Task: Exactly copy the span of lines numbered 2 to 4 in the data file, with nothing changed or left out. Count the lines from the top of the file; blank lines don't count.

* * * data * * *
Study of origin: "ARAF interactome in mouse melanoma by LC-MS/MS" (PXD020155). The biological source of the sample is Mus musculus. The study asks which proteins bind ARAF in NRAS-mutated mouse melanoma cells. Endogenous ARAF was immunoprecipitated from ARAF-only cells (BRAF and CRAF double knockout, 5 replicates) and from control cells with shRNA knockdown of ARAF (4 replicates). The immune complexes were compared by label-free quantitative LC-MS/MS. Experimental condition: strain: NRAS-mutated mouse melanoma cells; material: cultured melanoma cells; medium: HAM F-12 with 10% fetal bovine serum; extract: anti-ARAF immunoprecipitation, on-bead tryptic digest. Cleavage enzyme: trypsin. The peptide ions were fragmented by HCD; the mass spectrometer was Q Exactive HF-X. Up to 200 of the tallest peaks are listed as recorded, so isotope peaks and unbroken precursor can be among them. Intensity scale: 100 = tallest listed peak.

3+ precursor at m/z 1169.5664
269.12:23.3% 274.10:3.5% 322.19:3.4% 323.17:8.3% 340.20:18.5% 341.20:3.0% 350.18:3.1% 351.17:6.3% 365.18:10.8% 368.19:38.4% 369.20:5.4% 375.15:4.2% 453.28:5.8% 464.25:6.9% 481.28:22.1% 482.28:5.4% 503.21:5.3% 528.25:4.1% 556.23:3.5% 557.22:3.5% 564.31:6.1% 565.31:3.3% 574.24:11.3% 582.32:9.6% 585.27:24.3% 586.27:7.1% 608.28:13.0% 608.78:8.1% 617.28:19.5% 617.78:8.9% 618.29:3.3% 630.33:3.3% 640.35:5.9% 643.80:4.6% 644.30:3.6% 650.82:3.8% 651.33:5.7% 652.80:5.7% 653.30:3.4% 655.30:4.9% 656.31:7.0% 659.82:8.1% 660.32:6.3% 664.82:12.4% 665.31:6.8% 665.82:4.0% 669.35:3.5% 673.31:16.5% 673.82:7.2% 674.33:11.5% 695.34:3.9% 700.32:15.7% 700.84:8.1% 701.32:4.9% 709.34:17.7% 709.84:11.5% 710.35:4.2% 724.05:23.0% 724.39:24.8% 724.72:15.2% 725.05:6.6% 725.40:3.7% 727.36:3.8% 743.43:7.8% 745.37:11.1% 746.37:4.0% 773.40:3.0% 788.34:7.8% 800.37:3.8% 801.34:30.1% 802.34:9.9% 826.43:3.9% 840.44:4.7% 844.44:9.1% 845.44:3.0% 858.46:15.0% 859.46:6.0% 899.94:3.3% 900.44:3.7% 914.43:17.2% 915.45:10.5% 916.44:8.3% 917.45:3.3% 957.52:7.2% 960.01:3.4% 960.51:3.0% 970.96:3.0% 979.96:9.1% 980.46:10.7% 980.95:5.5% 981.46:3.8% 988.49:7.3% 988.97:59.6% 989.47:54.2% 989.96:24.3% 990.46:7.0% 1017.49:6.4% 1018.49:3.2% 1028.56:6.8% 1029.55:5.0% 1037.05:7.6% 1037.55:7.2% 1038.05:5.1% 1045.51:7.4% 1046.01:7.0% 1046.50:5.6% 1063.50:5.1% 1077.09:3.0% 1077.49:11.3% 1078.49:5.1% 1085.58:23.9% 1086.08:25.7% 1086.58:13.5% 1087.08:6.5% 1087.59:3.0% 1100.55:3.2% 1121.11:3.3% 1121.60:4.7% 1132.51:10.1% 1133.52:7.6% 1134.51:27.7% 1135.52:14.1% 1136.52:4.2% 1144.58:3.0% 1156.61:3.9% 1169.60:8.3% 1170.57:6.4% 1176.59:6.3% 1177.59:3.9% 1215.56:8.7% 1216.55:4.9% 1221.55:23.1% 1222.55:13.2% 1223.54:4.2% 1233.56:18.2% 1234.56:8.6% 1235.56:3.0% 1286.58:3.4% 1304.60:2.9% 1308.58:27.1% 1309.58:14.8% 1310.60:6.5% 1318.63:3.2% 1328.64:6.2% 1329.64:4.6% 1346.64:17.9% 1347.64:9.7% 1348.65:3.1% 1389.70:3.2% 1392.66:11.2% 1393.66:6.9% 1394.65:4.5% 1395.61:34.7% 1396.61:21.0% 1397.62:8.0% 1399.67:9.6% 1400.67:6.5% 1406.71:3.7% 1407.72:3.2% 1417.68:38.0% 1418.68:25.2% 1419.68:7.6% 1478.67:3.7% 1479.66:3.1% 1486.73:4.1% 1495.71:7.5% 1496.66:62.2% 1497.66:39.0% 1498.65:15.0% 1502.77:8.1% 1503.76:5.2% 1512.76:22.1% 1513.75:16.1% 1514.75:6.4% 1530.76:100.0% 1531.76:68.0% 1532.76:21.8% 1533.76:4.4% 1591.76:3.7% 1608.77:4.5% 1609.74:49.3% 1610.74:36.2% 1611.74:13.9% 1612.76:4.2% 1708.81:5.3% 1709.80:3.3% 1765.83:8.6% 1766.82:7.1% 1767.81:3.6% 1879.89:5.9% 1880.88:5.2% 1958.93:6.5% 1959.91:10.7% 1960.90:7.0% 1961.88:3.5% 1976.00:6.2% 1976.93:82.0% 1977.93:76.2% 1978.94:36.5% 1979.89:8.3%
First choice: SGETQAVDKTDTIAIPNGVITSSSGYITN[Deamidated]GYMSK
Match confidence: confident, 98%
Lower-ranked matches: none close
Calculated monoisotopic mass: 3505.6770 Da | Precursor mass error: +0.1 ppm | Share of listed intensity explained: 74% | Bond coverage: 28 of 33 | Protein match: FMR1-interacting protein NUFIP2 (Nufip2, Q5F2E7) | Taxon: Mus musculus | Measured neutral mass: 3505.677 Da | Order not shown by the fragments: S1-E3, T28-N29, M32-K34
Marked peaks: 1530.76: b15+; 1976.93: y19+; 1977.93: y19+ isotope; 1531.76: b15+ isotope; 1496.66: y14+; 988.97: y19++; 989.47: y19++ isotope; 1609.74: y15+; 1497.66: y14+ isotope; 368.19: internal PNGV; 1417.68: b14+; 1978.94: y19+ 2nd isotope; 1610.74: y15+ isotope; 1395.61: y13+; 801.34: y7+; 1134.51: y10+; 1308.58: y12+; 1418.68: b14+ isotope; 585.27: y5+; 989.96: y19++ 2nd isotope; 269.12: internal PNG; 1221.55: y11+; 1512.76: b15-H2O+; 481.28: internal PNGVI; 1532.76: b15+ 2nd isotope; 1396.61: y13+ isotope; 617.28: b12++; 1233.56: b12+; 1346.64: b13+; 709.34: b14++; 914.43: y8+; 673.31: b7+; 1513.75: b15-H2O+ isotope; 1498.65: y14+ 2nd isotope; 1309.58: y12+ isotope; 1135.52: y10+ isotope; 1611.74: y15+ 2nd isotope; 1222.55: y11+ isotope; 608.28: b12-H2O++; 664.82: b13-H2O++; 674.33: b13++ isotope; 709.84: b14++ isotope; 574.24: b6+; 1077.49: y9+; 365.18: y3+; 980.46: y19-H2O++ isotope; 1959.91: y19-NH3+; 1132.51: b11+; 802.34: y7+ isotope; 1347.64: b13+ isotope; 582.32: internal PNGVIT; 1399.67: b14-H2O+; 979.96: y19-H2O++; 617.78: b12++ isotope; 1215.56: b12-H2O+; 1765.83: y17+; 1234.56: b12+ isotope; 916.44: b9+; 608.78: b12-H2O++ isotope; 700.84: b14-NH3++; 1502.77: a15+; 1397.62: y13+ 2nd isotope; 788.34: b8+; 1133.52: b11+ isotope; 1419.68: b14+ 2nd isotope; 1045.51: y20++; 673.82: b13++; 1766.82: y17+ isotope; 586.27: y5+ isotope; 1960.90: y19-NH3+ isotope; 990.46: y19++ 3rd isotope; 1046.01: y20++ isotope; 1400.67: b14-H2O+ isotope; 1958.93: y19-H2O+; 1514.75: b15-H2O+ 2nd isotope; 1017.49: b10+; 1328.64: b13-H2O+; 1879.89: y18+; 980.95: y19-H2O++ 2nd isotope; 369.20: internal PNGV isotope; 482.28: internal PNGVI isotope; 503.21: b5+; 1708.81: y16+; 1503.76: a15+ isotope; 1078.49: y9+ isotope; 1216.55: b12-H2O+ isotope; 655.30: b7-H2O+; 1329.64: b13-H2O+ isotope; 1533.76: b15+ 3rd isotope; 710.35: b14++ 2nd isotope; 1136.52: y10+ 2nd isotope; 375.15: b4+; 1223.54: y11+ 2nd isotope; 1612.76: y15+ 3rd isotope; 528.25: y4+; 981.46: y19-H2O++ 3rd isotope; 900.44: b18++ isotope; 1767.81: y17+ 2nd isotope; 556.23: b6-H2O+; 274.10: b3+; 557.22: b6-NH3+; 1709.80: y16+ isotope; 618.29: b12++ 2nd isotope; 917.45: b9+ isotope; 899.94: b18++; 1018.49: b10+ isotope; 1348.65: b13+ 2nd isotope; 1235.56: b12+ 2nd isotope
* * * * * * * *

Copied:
3+ precursor at m/z 1169.5664
269.12:23.3% 274.10:3.5% 322.19:3.4% 323.17:8.3% 340.20:18.5% 341.20:3.0% 350.18:3.1% 351.17:6.3% 365.18:10.8% 368.19:38.4% 369.20:5.4% 375.15:4.2% 453.28:5.8% 464.25:6.9% 481.28:22.1% 482.28:5.4% 503.21:5.3% 528.25:4.1% 556.23:3.5% 557.22:3.5% 564.31:6.1% 565.31:3.3% 574.24:11.3% 582.32:9.6% 585.27:24.3% 586.27:7.1% 608.28:13.0% 608.78:8.1% 617.28:19.5% 617.78:8.9% 618.29:3.3% 630.33:3.3% 640.35:5.9% 643.80:4.6% 644.30:3.6% 650.82:3.8% 651.33:5.7% 652.80:5.7% 653.30:3.4% 655.30:4.9% 656.31:7.0% 659.82:8.1% 660.32:6.3% 664.82:12.4% 665.31:6.8% 665.82:4.0% 669.35:3.5% 673.31:16.5% 673.82:7.2% 674.33:11.5% 695.34:3.9% 700.32:15.7% 700.84:8.1% 701.32:4.9% 709.34:17.7% 709.84:11.5% 710.35:4.2% 724.05:23.0% 724.39:24.8% 724.72:15.2% 725.05:6.6% 725.40:3.7% 727.36:3.8% 743.43:7.8% 745.37:11.1% 746.37:4.0% 773.40:3.0% 788.34:7.8% 800.37:3.8% 801.34:30.1% 802.34:9.9% 826.43:3.9% 840.44:4.7% 844.44:9.1% 845.44:3.0% 858.46:15.0% 859.46:6.0% 899.94:3.3% 900.44:3.7% 914.43:17.2% 915.45:10.5% 916.44:8.3% 917.45:3.3% 957.52:7.2% 960.01:3.4% 960.51:3.0% 970.96:3.0% 979.96:9.1% 980.46:10.7% 980.95:5.5% 981.46:3.8% 988.49:7.3% 988.97:59.6% 989.47:54.2% 989.96:24.3% 990.46:7.0% 1017.49:6.4% 1018.49:3.2% 1028.56:6.8% 1029.55:5.0% 1037.05:7.6% 1037.55:7.2% 1038.05:5.1% 1045.51:7.4% 1046.01:7.0% 1046.50:5.6% 1063.50:5.1% 1077.09:3.0% 1077.49:11.3% 1078.49:5.1% 1085.58:23.9% 1086.08:25.7% 1086.58:13.5% 1087.08:6.5% 1087.59:3.0% 1100.55:3.2% 1121.11:3.3% 1121.60:4.7% 1132.51:10.1% 1133.52:7.6% 1134.51:27.7% 1135.52:14.1% 1136.52:4.2% 1144.58:3.0% 1156.61:3.9% 1169.60:8.3% 1170.57:6.4% 1176.59:6.3% 1177.59:3.9% 1215.56:8.7% 1216.55:4.9% 1221.55:23.1% 1222.55:13.2% 1223.54:4.2% 1233.56:18.2% 1234.56:8.6% 1235.56:3.0% 1286.58:3.4% 1304.60:2.9% 1308.58:27.1% 1309.58:14.8% 1310.60:6.5% 1318.63:3.2% 1328.64:6.2% 1329.64:4.6% 1346.64:17.9% 1347.64:9.7% 1348.65:3.1% 1389.70:3.2% 1392.66:11.2% 1393.66:6.9% 1394.65:4.5% 1395.61:34.7% 1396.61:21.0% 1397.62:8.0% 1399.67:9.6% 1400.67:6.5% 1406.71:3.7% 1407.72:3.2% 1417.68:38.0% 1418.68:25.2% 1419.68:7.6% 1478.67:3.7% 1479.66:3.1% 1486.73:4.1% 1495.71:7.5% 1496.66:62.2% 1497.66:39.0% 1498.65:15.0% 1502.77:8.1% 1503.76:5.2% 1512.76:22.1% 1513.75:16.1% 1514.75:6.4% 1530.76:100.0% 1531.76:68.0% 1532.76:21.8% 1533.76:4.4% 1591.76:3.7% 1608.77:4.5% 1609.74:49.3% 1610.74:36.2% 1611.74:13.9% 1612.76:4.2% 1708.81:5.3% 1709.80:3.3% 1765.83:8.6% 1766.82:7.1% 1767.81:3.6% 1879.89:5.9% 1880.88:5.2% 1958.93:6.5% 1959.91:10.7% 1960.90:7.0% 1961.88:3.5% 1976.00:6.2% 1976.93:82.0% 1977.93:76.2% 1978.94:36.5% 1979.89:8.3%
First choice: SGETQAVDKTDTIAIPNGVITSSSGYITN[Deamidated]GYMSK